MotoGP Director Of Technology Corrado Cecchinelli Explains The Spec ECU Proposal
Costs in MotoGP have exploded since the introduction of four-stroke engines, with the rise turning almost exponential once the relatively simple 990s were dropped to make way for the 800cc MotoGP machines. Since the beginning of the financial crisis, MotoGP has been looking for ways to cut costs, with much of the effort taking place through changes to the technical regulations. The first step was a return to 1000cc engines, with a bore limit of 81mm to keep revs down. The following steps will be the imposition of a strict rev limit - most probably 15,000 RPM - and the introduction of controls on electronics through the adoption of a spec ECU.
There has been much debate about the proposed rule changes, and especially about the introduction of a single ECU. Electronics have come to play a central role in MotoGP, and have been a massive driver of costs in the sport, with the manufacturers focusing much of their development on developing ever-more sophisticated electronics strategies for maximizing performance from the 21 liters of fuel permitted for the MotoGP bikes. The fans and followers are divided: many would welcome a strict limit on the electronics used on the bikes, claiming that the amount of electronic intervention is ruining the racing and taking control out of the hands of the riders and placing it with the software engineers who write the code for the ECUs. Others deride that argument, saying that imposing a spec ECU is yet another step in the dumbing down of MotoGP, and another move away from the unfettered pursuit of advantage in every area, including technology, that underlies the spirit of Grand Prix racing.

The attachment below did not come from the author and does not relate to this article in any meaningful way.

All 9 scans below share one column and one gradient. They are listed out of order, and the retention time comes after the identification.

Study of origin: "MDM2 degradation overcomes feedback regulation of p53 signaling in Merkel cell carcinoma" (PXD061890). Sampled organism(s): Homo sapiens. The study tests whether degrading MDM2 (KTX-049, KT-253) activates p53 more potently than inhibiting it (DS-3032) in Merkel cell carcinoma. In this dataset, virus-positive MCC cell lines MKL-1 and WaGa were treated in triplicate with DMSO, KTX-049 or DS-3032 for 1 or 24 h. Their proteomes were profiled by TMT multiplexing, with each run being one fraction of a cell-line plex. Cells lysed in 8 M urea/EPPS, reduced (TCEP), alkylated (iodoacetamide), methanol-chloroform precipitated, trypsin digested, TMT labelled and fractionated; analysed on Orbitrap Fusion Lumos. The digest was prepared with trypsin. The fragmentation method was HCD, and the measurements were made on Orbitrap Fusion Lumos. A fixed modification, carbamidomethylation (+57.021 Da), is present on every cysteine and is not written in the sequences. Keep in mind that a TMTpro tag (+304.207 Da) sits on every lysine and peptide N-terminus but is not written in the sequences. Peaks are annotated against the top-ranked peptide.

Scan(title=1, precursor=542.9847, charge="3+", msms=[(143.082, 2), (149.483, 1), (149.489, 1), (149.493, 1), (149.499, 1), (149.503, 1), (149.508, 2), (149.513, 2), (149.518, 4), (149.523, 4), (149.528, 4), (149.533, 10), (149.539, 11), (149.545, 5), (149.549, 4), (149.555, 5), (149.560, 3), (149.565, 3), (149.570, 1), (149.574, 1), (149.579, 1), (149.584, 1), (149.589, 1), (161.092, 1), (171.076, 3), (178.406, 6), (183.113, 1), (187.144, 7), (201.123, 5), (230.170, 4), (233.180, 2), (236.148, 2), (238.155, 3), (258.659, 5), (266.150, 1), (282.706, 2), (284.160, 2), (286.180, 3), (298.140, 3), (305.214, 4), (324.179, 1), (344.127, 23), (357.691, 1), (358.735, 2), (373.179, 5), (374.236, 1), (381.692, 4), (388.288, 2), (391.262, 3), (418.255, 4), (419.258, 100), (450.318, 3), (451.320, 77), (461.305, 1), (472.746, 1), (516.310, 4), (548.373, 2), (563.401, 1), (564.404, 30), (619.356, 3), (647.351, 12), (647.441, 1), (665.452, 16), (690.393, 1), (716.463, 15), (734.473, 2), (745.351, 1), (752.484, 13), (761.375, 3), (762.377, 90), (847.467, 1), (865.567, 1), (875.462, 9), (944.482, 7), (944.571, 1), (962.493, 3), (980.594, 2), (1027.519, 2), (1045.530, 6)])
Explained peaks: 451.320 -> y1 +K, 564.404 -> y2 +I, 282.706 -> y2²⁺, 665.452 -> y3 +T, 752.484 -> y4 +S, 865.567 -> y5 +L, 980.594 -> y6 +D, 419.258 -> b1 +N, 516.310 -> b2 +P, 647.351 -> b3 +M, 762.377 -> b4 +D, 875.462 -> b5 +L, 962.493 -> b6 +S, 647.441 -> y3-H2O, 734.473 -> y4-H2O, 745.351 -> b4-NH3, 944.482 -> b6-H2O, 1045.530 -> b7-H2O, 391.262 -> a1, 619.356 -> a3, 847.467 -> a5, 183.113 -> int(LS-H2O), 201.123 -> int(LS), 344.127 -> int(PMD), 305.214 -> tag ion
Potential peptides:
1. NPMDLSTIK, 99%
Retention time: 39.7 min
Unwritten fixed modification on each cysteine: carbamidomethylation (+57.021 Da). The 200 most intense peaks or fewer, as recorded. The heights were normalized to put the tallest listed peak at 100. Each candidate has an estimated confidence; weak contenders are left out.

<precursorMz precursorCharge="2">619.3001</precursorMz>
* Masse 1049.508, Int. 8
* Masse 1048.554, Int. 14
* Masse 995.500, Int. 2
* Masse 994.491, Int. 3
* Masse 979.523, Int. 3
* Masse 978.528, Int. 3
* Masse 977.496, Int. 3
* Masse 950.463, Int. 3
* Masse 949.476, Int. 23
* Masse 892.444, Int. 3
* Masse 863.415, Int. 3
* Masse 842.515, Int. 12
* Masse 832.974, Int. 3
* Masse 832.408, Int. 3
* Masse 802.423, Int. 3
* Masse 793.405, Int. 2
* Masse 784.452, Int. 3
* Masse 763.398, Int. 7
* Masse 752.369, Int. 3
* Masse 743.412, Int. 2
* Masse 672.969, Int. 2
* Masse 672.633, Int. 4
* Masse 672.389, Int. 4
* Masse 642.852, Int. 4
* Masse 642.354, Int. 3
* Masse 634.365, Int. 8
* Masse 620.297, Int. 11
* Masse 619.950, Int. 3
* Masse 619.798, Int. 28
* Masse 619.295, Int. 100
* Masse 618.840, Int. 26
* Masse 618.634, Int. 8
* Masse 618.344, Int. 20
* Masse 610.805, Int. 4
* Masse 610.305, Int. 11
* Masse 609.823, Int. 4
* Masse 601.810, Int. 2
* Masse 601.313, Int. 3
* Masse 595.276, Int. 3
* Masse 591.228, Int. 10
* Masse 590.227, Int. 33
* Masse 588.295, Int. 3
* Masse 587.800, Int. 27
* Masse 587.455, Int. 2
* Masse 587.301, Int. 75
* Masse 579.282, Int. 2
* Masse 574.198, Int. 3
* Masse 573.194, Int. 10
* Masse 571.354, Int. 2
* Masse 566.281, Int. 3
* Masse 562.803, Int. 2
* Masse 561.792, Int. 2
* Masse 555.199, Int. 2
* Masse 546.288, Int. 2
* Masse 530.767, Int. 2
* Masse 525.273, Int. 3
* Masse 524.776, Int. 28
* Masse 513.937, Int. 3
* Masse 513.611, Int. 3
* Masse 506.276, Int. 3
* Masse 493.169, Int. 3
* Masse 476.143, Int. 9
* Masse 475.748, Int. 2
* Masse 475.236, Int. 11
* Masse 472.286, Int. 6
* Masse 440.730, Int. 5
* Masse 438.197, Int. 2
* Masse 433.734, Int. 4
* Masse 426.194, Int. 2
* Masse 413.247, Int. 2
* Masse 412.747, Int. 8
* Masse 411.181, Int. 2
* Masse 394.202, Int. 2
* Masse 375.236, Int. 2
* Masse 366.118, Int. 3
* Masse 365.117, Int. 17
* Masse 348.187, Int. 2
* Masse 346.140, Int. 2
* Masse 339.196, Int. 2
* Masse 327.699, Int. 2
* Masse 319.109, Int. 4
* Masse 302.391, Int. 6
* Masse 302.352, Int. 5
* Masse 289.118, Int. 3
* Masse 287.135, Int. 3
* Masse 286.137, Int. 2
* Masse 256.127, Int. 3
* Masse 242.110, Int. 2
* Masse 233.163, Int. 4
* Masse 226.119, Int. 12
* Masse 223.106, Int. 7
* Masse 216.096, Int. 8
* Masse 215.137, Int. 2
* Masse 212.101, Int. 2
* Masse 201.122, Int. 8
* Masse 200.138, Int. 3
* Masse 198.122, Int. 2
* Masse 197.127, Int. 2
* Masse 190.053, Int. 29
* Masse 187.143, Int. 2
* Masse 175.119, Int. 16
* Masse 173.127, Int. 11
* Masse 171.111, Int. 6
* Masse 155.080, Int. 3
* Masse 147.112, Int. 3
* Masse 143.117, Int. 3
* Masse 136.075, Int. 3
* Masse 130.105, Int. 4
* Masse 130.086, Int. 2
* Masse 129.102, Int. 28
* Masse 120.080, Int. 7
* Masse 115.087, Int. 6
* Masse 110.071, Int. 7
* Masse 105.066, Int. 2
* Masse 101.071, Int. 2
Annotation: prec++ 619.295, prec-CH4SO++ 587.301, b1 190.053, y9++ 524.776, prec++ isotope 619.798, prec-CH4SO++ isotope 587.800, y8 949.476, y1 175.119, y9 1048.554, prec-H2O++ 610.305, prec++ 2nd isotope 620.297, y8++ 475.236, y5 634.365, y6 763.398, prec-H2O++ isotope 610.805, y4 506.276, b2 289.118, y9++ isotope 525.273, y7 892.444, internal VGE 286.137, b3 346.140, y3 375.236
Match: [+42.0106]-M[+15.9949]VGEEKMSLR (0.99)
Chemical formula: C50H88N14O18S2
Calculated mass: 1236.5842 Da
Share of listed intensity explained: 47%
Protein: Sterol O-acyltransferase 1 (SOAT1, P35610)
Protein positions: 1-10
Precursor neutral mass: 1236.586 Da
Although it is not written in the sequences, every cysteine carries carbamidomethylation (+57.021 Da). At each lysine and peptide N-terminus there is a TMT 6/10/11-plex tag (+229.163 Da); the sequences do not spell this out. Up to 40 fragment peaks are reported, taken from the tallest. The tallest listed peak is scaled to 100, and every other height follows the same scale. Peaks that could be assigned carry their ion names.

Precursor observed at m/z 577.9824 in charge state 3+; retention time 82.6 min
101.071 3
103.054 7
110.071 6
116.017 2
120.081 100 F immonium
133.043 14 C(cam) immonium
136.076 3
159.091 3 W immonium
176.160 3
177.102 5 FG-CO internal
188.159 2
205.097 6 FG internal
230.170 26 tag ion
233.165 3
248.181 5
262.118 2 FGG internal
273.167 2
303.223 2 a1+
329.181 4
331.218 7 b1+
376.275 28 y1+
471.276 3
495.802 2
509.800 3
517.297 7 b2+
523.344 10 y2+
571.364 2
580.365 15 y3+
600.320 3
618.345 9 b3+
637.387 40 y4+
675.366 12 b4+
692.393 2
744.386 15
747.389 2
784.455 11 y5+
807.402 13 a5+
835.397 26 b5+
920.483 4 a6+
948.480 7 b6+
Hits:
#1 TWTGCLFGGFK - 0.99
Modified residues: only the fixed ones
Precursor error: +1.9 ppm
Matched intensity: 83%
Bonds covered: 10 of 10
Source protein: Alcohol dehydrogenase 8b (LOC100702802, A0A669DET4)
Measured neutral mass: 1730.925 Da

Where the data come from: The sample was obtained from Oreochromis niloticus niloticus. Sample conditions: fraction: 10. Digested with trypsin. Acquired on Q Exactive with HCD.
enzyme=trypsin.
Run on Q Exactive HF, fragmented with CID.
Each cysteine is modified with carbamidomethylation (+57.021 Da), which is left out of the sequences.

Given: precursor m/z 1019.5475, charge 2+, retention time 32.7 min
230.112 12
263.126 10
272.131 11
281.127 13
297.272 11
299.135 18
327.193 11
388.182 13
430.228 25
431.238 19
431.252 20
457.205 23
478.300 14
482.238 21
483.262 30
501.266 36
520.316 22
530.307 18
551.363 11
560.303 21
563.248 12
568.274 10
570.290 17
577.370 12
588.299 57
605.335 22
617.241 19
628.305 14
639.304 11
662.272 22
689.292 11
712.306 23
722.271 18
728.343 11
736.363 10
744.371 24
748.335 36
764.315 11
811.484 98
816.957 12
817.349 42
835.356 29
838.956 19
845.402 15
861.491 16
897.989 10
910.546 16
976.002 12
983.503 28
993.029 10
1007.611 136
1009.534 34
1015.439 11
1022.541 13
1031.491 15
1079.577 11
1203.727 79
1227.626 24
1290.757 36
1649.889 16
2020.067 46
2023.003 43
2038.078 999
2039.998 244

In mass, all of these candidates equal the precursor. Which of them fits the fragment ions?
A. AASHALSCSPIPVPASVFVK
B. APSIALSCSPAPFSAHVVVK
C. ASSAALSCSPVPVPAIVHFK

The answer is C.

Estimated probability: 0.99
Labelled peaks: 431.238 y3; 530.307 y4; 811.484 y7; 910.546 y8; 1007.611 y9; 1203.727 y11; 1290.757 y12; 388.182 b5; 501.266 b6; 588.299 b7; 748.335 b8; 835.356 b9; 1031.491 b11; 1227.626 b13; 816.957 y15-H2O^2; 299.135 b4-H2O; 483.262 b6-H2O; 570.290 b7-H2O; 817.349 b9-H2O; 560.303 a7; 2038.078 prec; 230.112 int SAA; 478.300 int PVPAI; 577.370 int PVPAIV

Would a spec ECU lead to the unacceptable dumbing down of racing? Would it really help to control costs? To help clarify the debate, MotoMatters.com spoke to MotoGP's Director of Technology Corrado Cecchinelli, the man who was brought in by Dorna at the beginning of last year to help lay out a stable plan for the series in the future. Cecchinelli explained to us the thinking behind the adoption of a standard ECU, and went into detail about the capabilities which such a component may have. Throughout the interview, Cecchinelli was at pains to point out that a final decision had not yet been made on the adoption of a spec ECU, and that the introduction of a rev limit and spec ECU were the final steps in establishing a stable set of rules which could be used unchanged for several years.
MotoMatters: We've heard so much about the introduction of a spec ECU in MotoGP, that we came to you to clear the issue up. What exactly are the plans for the ECU?
Corrado Cecchinelli: The truth is, we are considering introducing a single ECU in MotoGP. Which first of all means the same hardware and software for everybody. So this is the first point. Actually, this is the second point, because the first point is "we are considering" which means the decision is not final yet. The second point is that if the single ECU is accepted, it will be the same hardware and same software for everybody. The same software means that in our idea, it will be like in Moto3 now, people will have a sort of calibration or tuning tool and they will be able to make the track tuning of all the parameters but they will not be able to write their own software.
MM: So they will be able to load engine maps, but not write traction control algorithms?
CC: Correct. When you say engine maps, you should include chassis maps, if you want. Something like, for instance, traction control, for me, I don't know if you call it engine or chassis. But it means that they will be able to tune their traction control but it will work the same for everybody. So, if it will be based on, say, lean angle, then it will be based on lean angle for everybody. If it is based just on comparison between front and rear wheels, it will be the same for everybody. So, as you say, the algorithm will be the same for all.